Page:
Sometimes understanding another culture or another country takes more than just opening up a textbook or looking on the Internet. Sometimes it takes a personal relationship.
This year, students and residents of Ennis will have the opportunity to learn more about a country that’s played an integral part of America’s foreign relations for the last decade. Three exchange students from Pakistan are planning on making Ennis home for 10 months beginning in August.
The three students, all 16 years old, are coming to Ennis through a program with the U.S. State Department and the not for profit group Center for Cultural Interchange, which is based in Chicago.
However, two of the students still need host families, said David Kelley, an Ennis resident who has helped organize the students’ placement in Ennis.
Kelley, who has been involved with foreign student exchange programs since the 1980s, is anxious to bring three students from Pakistan to Ennis.
“It’s the educational experience of a lifetime,” Kelley said.
Government sponsored student exchange programs got started in the mid-1980s as the Cold War ended, said Megan Bhatia, placement director with the Center for Cultural Interchange.
Essentially, the idea was to help relations between countries by facilitating opportunities for youth from each country to visit, live and learn about other cultures, Bhatia said. The goal was to create a “grassroots, public diplomacy.”
“I see students grow, I see families grow and I see communities grow when they get to experience people from another culture,” she said.
The program Kelley helped start was called PH International and is based in Vermont. Their focus initially was eastern European countries as the world began to emerge from the decades long Cold War.
It was Kelley’s friendship with Zahid Munir, a Pakistani man who came to Ennis with help from Dr. David and Elizabeth Mann, that got him thinking about trying to get other students from Pakistan to come to Ennis.
Relationships with countries in the Middle East in general and Pakistan in particular are crucial now and will be into the future, he said. Yet from a national standpoint, Pakistan and the U.S. have had a tough relationship in the recent past.
“We need to understand each other better and we need to communicate better,” Kelley said.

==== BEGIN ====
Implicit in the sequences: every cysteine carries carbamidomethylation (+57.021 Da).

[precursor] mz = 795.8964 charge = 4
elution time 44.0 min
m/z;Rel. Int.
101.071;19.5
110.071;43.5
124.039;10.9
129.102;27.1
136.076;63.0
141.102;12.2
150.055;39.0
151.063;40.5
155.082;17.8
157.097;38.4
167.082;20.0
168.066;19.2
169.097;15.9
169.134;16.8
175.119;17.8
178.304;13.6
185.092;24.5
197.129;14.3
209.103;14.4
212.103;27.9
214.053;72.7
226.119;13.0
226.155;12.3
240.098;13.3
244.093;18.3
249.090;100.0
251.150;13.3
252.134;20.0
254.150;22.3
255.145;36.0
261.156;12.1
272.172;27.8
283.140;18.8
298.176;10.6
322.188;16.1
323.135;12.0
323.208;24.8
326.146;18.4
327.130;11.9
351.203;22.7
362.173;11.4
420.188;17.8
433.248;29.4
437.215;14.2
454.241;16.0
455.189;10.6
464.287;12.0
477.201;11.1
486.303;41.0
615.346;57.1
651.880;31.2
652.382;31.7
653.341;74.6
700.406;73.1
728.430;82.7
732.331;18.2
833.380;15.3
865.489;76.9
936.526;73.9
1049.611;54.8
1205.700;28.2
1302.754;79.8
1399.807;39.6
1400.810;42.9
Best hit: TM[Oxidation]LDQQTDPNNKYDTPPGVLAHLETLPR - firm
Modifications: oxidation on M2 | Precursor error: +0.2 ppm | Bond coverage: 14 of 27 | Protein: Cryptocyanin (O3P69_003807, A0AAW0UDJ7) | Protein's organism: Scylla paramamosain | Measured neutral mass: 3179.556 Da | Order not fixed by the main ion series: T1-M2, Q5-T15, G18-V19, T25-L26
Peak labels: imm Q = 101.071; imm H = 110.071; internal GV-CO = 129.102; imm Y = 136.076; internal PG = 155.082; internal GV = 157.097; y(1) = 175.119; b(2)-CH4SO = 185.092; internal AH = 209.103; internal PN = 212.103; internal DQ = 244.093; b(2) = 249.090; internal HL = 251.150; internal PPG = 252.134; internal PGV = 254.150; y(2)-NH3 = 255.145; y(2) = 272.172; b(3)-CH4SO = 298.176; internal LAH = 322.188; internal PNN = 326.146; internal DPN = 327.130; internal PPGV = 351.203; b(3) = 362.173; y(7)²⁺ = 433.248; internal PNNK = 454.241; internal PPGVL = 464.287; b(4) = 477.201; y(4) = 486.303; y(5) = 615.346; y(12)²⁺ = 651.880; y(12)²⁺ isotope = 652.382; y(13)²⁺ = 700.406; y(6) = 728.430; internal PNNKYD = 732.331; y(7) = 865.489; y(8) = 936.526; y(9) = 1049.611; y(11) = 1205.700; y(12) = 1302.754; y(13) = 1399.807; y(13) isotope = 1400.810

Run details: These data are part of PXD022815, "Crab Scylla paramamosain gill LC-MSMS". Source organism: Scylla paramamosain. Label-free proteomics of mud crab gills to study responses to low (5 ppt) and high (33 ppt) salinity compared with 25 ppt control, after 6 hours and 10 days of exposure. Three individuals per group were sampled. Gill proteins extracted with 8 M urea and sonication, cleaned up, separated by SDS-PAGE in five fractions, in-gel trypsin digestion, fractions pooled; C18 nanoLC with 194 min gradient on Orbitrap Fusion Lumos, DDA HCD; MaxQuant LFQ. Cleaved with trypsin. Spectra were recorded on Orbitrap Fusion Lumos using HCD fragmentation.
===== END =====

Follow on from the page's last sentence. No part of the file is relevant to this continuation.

What better way to start that process than to have future Pakistani leaders sharing time with American families and communities?
“I just think student exchange programs are some of the best ways for countries to have difficult conversations,” he said. “It’s like throwing a pebble in the pond, it has a ripple effect through communities. There’s so much that can be done when just people meet people.”
Many of the students brought over to America are supported by scholarships from the U.S. State Department, Kelley said. The scholarships are through a program called Future Leaders Exchange Program, or FLEX.
In the 1980s these scholarships were focused on eastern European countries, but after 9/11, the state department began offering scholarships to Middle Eastern and central Asian countries, Bhatia said.
Two of the three students coming to Ennis still need host families, she said. One boy, Muhammad, will be staying with Kelley and his wife Kelly Robinson.
Kelley and CCI are still looking to place a girl, Duria, and a second boy, Osama.
All three students are coming to America after winning FLEX scholarships, which in Pakistan are highly competitive, Bhatia said.
The students will live with a host family and attend school in Ennis. Also as part of their scholarship, the students will be required to do a certain amount of volunteer work during their stay, she said.
The great thing about the FLEX scholarships is they award students based on merit, not on money, Kelley said. The three students from Pakistan are coming not because they can afford the experience, but because they’ve worked hard, excelled in school and earned the scholarship.
“These are kids who have leadership potential,” he said.
Potential host families will fill out an application with CCI and include a series of photographs of their home, Bhatia said. Each family member over 18 will also undergo a background check. This will be followed by an in-home interview and reference check.
“We thoroughly vet our host families,” she said.
Once the student is placed, the idea is for them to become part of the family. Typical scholarship students, like the three coming to Ennis, have at least a basic proficiency in the English language, Bhatia said.
Throughout the school year the local CCI coordinator will stay in contact with the student and the host family to make sure everything is going well, she said.
And though it’s a big decision to bring an exchange student into your home, it’s one that is very rewarding, Bhatia said.
She speaks from quite a bit of experience as her family hosted exchange students when she was a child and then when she got older, Bhatia traveled as an exchange student to Belgium.
“I believe it in from personal experience,” she said.
Her experiences with people from other countries really opened her eyes to people and cultures from around the world and it allowed her to develop close friendships that continue today.
“It changed my perceptions of the world and changed my perceptions of myself,” Bhatia said.
If you are interested in hosting Duria or Osama, call Kelley 682 3059 or CCI field coordinator Calvin Clousing at 595-0715.